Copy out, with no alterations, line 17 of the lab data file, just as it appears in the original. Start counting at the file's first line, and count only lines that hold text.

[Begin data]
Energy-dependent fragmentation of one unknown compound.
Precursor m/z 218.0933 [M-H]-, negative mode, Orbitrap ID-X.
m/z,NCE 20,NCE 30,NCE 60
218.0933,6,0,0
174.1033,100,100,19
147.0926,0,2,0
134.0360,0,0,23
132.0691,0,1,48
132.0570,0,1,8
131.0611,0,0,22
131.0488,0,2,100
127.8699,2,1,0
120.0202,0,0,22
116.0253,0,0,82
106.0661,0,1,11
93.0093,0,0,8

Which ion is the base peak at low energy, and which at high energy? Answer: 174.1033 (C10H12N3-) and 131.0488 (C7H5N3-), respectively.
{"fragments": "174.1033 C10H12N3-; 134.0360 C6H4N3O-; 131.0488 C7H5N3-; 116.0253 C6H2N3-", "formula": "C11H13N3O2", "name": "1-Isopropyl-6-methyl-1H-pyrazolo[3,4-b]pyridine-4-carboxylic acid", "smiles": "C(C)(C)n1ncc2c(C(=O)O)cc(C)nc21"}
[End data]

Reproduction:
Which ion is the base peak at low energy, and which at high energy? Answer: 174.1033 (C10H12N3-) and 131.0488 (C7H5N3-), respectively.